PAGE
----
The Legislature needs to enact and publicize prohibitive laws on open defecation both at national and local government levels. Strict laws at the Local Government level for instance can make very great impacts in communities. The Legislature can, for instance, enact laws to empower the Sanitation Brigade established for the National Sanitation Campaign to enable them to act more firmly on the field.

What can the Judiciary do?

The Judiciary is the main partner in enforcing laws in society. Therefore the way they handle open defecation-related offences can contribute to causing the necessary change.

What can traditional rulers do?

Traditional rulers in Ghana wield a lot of influence over their subjects. They are able to make bye-laws at their own level and set up their own courts and make rulings. In hundreds of rural areas, village chiefs have been able to ban open defecation in their communities. If every chief should aim at stopping open defecation in their communities, they whole country can be open defection-free within a very short period.

What can Religious Leaders do?

About 95% of Ghanaians are believed to be religious and belonging to particular religious groupings. If religious leaders decide to campaign against open defecation to their followers, at least 95% of Ghanaians will be receiving the campaign messages. Christians and Muslims dominate the religious space in Ghana and luckily enough, both the Bible and Quran have principles that frown upon open defecation and both believe that cleanliness is next to Godliness.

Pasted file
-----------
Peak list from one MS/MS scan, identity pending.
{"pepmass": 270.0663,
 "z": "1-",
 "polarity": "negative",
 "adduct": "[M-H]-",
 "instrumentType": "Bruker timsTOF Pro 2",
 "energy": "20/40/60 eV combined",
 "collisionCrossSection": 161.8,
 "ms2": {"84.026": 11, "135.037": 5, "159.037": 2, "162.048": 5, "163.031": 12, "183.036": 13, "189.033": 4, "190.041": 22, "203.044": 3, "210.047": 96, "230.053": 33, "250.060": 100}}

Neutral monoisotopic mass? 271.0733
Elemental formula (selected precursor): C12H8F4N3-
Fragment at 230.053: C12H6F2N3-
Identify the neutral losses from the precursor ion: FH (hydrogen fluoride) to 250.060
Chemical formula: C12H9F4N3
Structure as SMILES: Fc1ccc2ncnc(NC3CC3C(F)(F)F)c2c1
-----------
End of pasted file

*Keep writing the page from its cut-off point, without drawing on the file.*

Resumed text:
What can the media do?

The media has been doing very well in reporting and publishing features on open defecation in recent years. However, they can improve by setting an agenda against open defecation, which is yet to enjoy the needed time and space in the mass media. There is a claim from a section of the mass media that sanitation sector institutions have not created the needed partnership arrangements with them in their programmatic interventions. But it is also possible for the media to develop its own open defecation interventions and seek partnership with sanitation-related institutions for implementation.

What can the academia do?

In addition to research work, professors and teachers have a great deal of influence over the youth of Ghana. In addition to formal academic training on environmental sanitation, there could be serious sensitization of the youth against open defecation as is currently done with the School Health Education Programme (SHEP) of the Ghana Education Service. It should not be limited to voluntary school health clubs but rather involve everybody.